There are times when I am really cross with us as a sector. Recently I was at an event that was opened by one of the local councillors. She wittered on about the "valuable" and "important" work of the local voluntary sector, and about how the council wanted to work in "partnership" - with the caveat that it didn't have any money. But, she stressed chirpily, she knew that we could be relied upon to deliver anyway. Grrr.
The reality is that if that particular local authority really believed that the work of the voluntary and community sector was so valuable, it would put its money where its mouth was. So she wasn't telling the truth. And what did the audience do? Nothing, other than what some of us in the sector do all too often - roll our eyes, sigh and mutter sub voce. So she got away with it. She's not unique: she did what politicians up and down the country do all the time - patronise us by telling us that we are critically important, then fail completely to act as if we actually were.
Well, enough is enough! I'm tired of being told there's no money. It's not true. There's loads of it. The UK is the sixth-largest economy in the world in terms of GDP. Despite the cuts, in England the local authority settlement was £26bn. So the problem we face in the sector is not lack of money but the choices that government and local authorities make about where and how to spend it. And mostly it's not on our sector, which proves that they don't think we're that important.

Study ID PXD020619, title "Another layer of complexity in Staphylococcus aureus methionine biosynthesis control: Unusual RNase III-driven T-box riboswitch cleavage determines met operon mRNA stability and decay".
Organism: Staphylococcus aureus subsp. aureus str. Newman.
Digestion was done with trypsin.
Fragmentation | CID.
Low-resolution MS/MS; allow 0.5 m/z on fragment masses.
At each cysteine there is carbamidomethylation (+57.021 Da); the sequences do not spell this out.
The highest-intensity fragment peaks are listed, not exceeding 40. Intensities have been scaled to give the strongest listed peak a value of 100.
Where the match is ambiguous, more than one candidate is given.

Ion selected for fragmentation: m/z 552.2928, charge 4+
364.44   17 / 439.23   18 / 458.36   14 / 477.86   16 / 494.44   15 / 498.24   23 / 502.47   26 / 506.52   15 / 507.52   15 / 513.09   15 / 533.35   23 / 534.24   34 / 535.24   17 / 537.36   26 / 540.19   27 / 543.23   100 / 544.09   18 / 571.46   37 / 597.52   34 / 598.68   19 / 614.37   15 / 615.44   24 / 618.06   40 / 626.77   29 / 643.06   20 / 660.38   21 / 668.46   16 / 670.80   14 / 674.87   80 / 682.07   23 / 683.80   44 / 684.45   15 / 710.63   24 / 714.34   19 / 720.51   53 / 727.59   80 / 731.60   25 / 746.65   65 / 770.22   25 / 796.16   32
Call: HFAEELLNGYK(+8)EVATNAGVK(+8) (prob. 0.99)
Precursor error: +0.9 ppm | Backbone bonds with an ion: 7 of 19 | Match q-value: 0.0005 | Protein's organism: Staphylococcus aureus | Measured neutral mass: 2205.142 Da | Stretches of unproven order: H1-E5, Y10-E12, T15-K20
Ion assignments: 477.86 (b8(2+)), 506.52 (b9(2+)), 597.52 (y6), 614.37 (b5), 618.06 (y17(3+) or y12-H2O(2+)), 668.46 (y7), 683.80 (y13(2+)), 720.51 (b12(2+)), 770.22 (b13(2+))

This is also true nationally. Party conference season is upon us, and it's clear that the major parties couldn't give a toss about us. The Liberal Democrats don't even seem to realise we exist - witness the party's distinct lack of any coherent comment or direction about voluntary action. Labour, who courted us when in government, barely mentions us these days - which is particularly galling when you consider that the Labour leader, Ed Miliband, was once minister for the third sector. And, judging by its recent actions, the Conservative Party appears to actually despise and distrust us.
But some of this is our fault. After I've delivered a keynote speech, members of the audience will often thank me for speaking out and saying what they feel. Which is fine - except that they should be saying it themselves at their local council meetings, in interviews with the local media and to their own funders and supporters. I'm only one voice. Loud I may be - but I'm not loud enough to be heard across the entire country (although I do try).
Had the local councillor been presenting to a group of business leaders or teachers, you can bet she wouldn't have got away with such patronising tripe without being soundly heckled. We have got to stop the low-level moaning, start fighting back and be bolshier. Otherwise, we've only got ourselves to blame for yet more damaging policy, less funding and a lot more eye-rolling.
Debra Allcock Tyler is chief executive of the Directory of Social Change